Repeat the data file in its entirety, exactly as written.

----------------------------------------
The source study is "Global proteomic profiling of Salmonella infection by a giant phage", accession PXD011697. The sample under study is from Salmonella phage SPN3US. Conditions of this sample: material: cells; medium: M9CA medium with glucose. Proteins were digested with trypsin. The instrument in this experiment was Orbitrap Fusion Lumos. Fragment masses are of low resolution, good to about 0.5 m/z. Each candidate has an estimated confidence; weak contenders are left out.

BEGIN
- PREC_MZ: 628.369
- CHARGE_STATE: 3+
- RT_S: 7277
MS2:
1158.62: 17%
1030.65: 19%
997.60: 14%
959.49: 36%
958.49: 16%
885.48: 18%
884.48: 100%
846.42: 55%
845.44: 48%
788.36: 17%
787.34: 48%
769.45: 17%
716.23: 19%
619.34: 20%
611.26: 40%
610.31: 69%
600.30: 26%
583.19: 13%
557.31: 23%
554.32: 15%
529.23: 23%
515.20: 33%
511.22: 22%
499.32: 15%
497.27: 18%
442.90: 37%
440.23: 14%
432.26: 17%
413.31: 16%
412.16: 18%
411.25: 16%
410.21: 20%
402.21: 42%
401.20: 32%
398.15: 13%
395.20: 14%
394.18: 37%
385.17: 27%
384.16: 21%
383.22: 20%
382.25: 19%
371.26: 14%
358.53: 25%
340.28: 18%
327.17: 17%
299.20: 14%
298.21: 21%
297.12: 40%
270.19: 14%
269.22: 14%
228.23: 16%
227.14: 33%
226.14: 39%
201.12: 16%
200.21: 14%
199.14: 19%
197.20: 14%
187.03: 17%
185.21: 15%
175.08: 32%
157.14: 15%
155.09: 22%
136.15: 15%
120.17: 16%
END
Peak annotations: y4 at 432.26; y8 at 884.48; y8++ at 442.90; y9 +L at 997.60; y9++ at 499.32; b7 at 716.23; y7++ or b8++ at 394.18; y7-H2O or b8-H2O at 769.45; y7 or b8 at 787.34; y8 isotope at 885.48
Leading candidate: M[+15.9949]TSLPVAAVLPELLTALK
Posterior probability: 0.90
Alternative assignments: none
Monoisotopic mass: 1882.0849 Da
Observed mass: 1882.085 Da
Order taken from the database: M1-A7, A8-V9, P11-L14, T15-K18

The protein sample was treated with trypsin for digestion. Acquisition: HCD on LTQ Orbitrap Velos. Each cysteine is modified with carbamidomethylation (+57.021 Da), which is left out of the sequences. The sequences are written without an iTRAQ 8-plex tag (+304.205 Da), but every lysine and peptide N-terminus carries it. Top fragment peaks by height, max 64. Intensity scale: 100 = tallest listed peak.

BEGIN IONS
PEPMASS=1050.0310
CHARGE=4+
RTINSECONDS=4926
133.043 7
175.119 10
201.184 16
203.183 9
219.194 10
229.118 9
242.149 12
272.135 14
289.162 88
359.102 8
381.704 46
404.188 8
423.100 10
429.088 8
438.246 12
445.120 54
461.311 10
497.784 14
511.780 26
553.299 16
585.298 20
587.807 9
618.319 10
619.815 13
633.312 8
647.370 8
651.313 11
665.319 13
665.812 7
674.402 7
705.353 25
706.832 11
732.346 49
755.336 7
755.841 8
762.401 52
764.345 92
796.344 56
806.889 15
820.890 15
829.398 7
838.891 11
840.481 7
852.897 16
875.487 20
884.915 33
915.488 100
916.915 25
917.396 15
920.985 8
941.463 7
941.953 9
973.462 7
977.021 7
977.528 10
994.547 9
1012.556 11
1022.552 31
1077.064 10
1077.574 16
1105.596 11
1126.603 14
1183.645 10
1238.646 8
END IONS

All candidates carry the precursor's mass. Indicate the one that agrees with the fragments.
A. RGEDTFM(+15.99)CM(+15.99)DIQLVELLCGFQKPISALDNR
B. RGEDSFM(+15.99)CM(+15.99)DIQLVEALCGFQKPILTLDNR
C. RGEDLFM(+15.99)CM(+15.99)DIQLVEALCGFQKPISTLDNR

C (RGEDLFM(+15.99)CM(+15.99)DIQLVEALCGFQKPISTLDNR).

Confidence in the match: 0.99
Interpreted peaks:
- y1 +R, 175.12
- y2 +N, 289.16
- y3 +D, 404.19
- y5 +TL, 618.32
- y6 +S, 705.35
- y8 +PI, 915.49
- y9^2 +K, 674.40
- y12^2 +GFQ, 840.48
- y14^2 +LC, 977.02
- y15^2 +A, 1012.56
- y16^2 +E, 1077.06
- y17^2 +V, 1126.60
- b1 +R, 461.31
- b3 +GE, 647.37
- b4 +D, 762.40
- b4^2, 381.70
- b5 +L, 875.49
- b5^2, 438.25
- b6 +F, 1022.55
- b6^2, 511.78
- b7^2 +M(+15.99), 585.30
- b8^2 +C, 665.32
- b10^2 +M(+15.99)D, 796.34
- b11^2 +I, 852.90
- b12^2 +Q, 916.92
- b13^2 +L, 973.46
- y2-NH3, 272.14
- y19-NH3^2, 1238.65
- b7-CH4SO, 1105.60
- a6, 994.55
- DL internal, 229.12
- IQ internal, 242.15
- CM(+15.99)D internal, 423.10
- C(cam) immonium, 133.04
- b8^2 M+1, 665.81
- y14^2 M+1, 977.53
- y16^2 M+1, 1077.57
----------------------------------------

The source study is "Global proteomic profiling of Salmonella infection by a giant phage", accession PXD011697. The sample under study is from Salmonella phage SPN3US. Conditions of this sample: material: cells; medium: M9CA medium with glucose. Proteins were digested with trypsin. The instrument in this experiment was Orbitrap Fusion Lumos. Fragment masses are of low resolution, good to about 0.5 m/z. Each candidate has an estimated confidence; weak contenders are left out.

BEGIN
- PREC_MZ: 628.369
- CHARGE_STATE: 3+
- RT_S: 7277
MS2:
1158.62: 17%
1030.65: 19%
997.60: 14%
959.49: 36%
958.49: 16%
885.48: 18%
884.48: 100%
846.42: 55%
845.44: 48%
788.36: 17%
787.34: 48%
769.45: 17%
716.23: 19%
619.34: 20%
611.26: 40%
610.31: 69%
600.30: 26%
583.19: 13%
557.31: 23%
554.32: 15%
529.23: 23%
515.20: 33%
511.22: 22%
499.32: 15%
497.27: 18%
442.90: 37%
440.23: 14%
432.26: 17%
413.31: 16%
412.16: 18%
411.25: 16%
410.21: 20%
402.21: 42%
401.20: 32%
398.15: 13%
395.20: 14%
394.18: 37%
385.17: 27%
384.16: 21%
383.22: 20%
382.25: 19%
371.26: 14%
358.53: 25%
340.28: 18%
327.17: 17%
299.20: 14%
298.21: 21%
297.12: 40%
270.19: 14%
269.22: 14%
228.23: 16%
227.14: 33%
226.14: 39%
201.12: 16%
200.21: 14%
199.14: 19%
197.20: 14%
187.03: 17%
185.21: 15%
175.08: 32%
157.14: 15%
155.09: 22%
136.15: 15%
120.17: 16%
END
Peak annotations: y4 at 432.26; y8 at 884.48; y8++ at 442.90; y9 +L at 997.60; y9++ at 499.32; b7 at 716.23; y7++ or b8++ at 394.18; y7-H2O or b8-H2O at 769.45; y7 or b8 at 787.34; y8 isotope at 885.48
Leading candidate: M[+15.9949]TSLPVAAVLPELLTALK
Posterior probability: 0.90
Alternative assignments: none
Monoisotopic mass: 1882.0849 Da
Observed mass: 1882.085 Da
Order taken from the database: M1-A7, A8-V9, P11-L14, T15-K18

The protein sample was treated with trypsin for digestion. Acquisition: HCD on LTQ Orbitrap Velos. Each cysteine is modified with carbamidomethylation (+57.021 Da), which is left out of the sequences. The sequences are written without an iTRAQ 8-plex tag (+304.205 Da), but every lysine and peptide N-terminus carries it. Top fragment peaks by height, max 64. Intensity scale: 100 = tallest listed peak.

BEGIN IONS
PEPMASS=1050.0310
CHARGE=4+
RTINSECONDS=4926
133.043 7
175.119 10
201.184 16
203.183 9
219.194 10
229.118 9
242.149 12
272.135 14
289.162 88
359.102 8
381.704 46
404.188 8
423.100 10
429.088 8
438.246 12
445.120 54
461.311 10
497.784 14
511.780 26
553.299 16
585.298 20
587.807 9
618.319 10
619.815 13
633.312 8
647.370 8
651.313 11
665.319 13
665.812 7
674.402 7
705.353 25
706.832 11
732.346 49
755.336 7
755.841 8
762.401 52
764.345 92
796.344 56
806.889 15
820.890 15
829.398 7
838.891 11
840.481 7
852.897 16
875.487 20
884.915 33
915.488 100
916.915 25
917.396 15
920.985 8
941.463 7
941.953 9
973.462 7
977.021 7
977.528 10
994.547 9
1012.556 11
1022.552 31
1077.064 10
1077.574 16
1105.596 11
1126.603 14
1183.645 10
1238.646 8
END IONS

All candidates carry the precursor's mass. Indicate the one that agrees with the fragments.
A. RGEDTFM(+15.99)CM(+15.99)DIQLVELLCGFQKPISALDNR
B. RGEDSFM(+15.99)CM(+15.99)DIQLVEALCGFQKPILTLDNR
C. RGEDLFM(+15.99)CM(+15.99)DIQLVEALCGFQKPISTLDNR

C (RGEDLFM(+15.99)CM(+15.99)DIQLVEALCGFQKPISTLDNR).

Confidence in the match: 0.99
Interpreted peaks:
- y1 +R, 175.12
- y2 +N, 289.16
- y3 +D, 404.19
- y5 +TL, 618.32
- y6 +S, 705.35
- y8 +PI, 915.49
- y9^2 +K, 674.40
- y12^2 +GFQ, 840.48
- y14^2 +LC, 977.02
- y15^2 +A, 1012.56
- y16^2 +E, 1077.06
- y17^2 +V, 1126.60
- b1 +R, 461.31
- b3 +GE, 647.37
- b4 +D, 762.40
- b4^2, 381.70
- b5 +L, 875.49
- b5^2, 438.25
- b6 +F, 1022.55
- b6^2, 511.78
- b7^2 +M(+15.99), 585.30
- b8^2 +C, 665.32
- b10^2 +M(+15.99)D, 796.34
- b11^2 +I, 852.90
- b12^2 +Q, 916.92
- b13^2 +L, 973.46
- y2-NH3, 272.14
- y19-NH3^2, 1238.65
- b7-CH4SO, 1105.60
- a6, 994.55
- DL internal, 229.12
- IQ internal, 242.15
- CM(+15.99)D internal, 423.10
- C(cam) immonium, 133.04
- b8^2 M+1, 665.81
- y14^2 M+1, 977.53
- y16^2 M+1, 1077.57